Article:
Story Behind Starhawk by Jack McDevitt

 Priscilla Hutchins, the young interstellar pilot who is just getting her license in the opening chapters of Starhawk, actually got her start in the 19th century when A. E. Housman heard troops marching by his home. No doubt, he realized, they were headed for the battles then raging in the Transvaal. He went outside to watch as the Redcoats passed.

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And there came a moment when one of them turned and saw him. Their eyes locked. Housman felt an immediate kinship with the young man. But the world’s so large, he realized, that they were never likely to meet again.

What thoughts at heart have you and I

We cannot stop to tell;

But dead or living, drunk or dry,

Soldier, I wish you well.

Since I first read A Shropshire Lad during my college days, those lines had stayed with me. In the years that followed, we expanded our exploration of the universe. SETI got up and running, telescopes improved, and new technology came forward. I assumed that it would be just a matter of time before somebody out there said hello. Now we have a report that estimates the Milky Way has billions of Earth-sized planets orbiting within Goldilocks zones. Despite all that, so many years later, the silence remains unbroken.

So what has all this to do with Priscilla Hutchins? In a 1983 story, “Melville on Iapetus,” a Voyager, passing through the rings of Saturn, has discovered a statue on one of the moons. Several missions have made the flight to Iapetus by the time the story opens. The statue is not human, but clearly female, and it has been given the name Jennifer. So the narrative becomes simply an account of one more visit to this mysterious monument, which is described by Terri, the pilot.

“The thing was carved of rock and covered with ice. It stood serenely on that bleak, snow covered plain, a nightmare figure of curving claws, surreal eyes, and lean fluidity. The lips were parted, rounded, almost sexual. I wasn't sure why it was so disquieting. It was more than simply the talons, or the disproportionately long lower limbs. It was more even than the suggestion of philosophical ferocity stamped on those crystalline features. There was something --terrifying-- bound up in the tension between its suggestive geometry and the wide plain on which it stood.”

But it does not take her long to grasp why it is disquieting. The creature is alone. And there is a single set of footprints which match Jennifer’s feet. She’s looking directly at Saturn, which remains serenely in the sky over a nearby ridge. The planet never changes position, of course, because of tidal lock. The sculpture has been dated at about 20,000 B.C.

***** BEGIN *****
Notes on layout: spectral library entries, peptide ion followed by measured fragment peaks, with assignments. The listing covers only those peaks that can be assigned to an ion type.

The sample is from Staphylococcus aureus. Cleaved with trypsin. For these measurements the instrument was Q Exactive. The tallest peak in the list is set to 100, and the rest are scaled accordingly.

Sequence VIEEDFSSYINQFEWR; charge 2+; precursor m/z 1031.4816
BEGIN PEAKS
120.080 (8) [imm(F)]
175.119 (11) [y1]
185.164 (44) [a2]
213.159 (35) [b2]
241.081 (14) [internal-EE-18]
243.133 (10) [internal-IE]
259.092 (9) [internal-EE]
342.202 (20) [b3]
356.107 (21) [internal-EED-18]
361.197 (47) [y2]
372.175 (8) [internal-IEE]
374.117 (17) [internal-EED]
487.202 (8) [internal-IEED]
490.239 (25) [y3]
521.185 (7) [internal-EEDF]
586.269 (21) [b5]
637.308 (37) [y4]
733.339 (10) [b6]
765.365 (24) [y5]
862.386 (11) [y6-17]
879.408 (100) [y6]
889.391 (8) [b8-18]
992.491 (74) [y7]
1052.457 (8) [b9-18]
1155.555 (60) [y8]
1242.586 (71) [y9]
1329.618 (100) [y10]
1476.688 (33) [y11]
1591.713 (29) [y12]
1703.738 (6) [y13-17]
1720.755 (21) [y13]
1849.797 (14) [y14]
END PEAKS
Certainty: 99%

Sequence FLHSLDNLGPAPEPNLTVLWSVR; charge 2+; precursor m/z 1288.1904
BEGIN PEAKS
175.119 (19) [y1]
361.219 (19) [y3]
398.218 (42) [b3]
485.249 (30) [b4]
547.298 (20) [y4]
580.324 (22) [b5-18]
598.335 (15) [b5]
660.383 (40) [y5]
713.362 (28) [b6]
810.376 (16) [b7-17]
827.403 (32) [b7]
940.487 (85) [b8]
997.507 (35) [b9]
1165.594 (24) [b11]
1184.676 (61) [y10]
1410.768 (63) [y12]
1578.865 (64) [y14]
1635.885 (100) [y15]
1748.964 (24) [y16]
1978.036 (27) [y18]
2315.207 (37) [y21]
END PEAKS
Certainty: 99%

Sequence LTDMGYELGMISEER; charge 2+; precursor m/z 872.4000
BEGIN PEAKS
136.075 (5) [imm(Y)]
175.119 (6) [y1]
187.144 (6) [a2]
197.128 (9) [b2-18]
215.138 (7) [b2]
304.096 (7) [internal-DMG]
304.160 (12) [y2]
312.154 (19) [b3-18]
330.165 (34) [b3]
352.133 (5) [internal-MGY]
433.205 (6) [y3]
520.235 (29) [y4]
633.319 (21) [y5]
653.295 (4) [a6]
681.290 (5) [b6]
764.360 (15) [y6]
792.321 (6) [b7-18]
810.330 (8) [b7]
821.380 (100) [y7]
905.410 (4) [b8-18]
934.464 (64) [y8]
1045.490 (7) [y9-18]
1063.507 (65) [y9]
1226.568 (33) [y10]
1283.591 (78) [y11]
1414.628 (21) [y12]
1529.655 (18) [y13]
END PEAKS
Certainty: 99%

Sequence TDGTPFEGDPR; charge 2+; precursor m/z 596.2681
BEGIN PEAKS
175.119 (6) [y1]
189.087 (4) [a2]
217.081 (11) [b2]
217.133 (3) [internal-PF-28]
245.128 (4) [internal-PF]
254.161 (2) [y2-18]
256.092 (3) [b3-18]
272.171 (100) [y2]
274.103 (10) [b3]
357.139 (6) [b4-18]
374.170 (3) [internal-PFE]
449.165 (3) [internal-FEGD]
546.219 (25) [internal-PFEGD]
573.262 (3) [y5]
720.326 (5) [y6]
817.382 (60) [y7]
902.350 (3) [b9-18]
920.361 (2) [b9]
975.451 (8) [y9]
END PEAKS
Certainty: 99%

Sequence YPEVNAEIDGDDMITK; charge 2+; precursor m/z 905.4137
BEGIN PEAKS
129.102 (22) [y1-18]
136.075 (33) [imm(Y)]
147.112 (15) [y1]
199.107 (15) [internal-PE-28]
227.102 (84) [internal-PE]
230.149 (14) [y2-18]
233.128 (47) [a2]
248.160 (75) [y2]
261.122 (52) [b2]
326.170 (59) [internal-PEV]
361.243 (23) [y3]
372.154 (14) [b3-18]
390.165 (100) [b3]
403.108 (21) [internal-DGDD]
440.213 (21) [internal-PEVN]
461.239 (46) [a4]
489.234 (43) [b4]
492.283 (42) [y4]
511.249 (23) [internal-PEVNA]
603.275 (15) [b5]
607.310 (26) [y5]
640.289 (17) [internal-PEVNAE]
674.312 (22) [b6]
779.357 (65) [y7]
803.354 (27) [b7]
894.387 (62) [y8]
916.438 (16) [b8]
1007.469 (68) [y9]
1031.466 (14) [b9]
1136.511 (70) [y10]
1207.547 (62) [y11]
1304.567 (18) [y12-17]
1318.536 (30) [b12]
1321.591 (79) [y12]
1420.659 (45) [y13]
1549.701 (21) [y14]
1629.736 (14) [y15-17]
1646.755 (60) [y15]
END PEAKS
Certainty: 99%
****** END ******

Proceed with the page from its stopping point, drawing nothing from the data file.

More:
The visitor has left no other evidence of her passing. Terri, still feeling a desire to know who this was, why she constructed the statue in a place where no one was ever likely to see it, follows the prints, which lead to the top of the nearby ridge. Once there, it becomes evident that Jennifer stood for a time, looking out at the ringed planet, just as the statue does.

Terri continues the narration: “I was beginning to feel the cold, and it was a long way back to the shelter. I looked up (as she must have). Titan was there, with its thin envelope of methane; Rhea and Hyperion, and some of the smaller satellites: frozen, spinning rocks, like this one, immeasurably old, no more capable of supporting a thinking creature than the bloated gasbag they circle. Steinitz had argued for a benevolent cosmos. But Steinitz had never stood alone on that ridge. Only I have done that.

“And one other.

“The universe is a precarious, cold haven for anything that thinks. There are damned few of us, and it is a wide world, and long. I wondered who she was. Long since gone to dust, no doubt. But nevertheless, Jennifer, I wish you well.”


I’ve always been fascinated by a universe that seems empty. Usually, at speaking engagements, someone asks whether I believe in UFO’s. I normally respond that if somebody would park one in my driveway, allow me to kick the tires, and maybe tool around in it, then yes, I would join the believers. That sort of reply tends to annoy people. For reasons that I do not understand, we want desperately to find others out there that we can talk to. The notion that we might actually be alone in this vast universe is depressing. Even though we’d be a lot safer if it were the reality.

But it would leave us with the universe that Terri experiences.

Eventually I realized that I couldn’t let go of the concept. I wanted to take it further. But to manage the effect that I needed, I had to give my astronauts better technology. Specifically, an FTL capability.

Readers who know Priscilla from The Engines of God will recognize Terri’s story, because it is also Priscilla’s. They share the Iapetus experience. They live in a universe that is not completely devoid of intelligent life. But there is an unnerving reality: Civilizations do not live long.

Priscilla has been a major presence throughout the early years of interstellar exploration. But, because of the nature of the series, readers had never seen her at the beginning of her career. Until now.

Jack McDevitt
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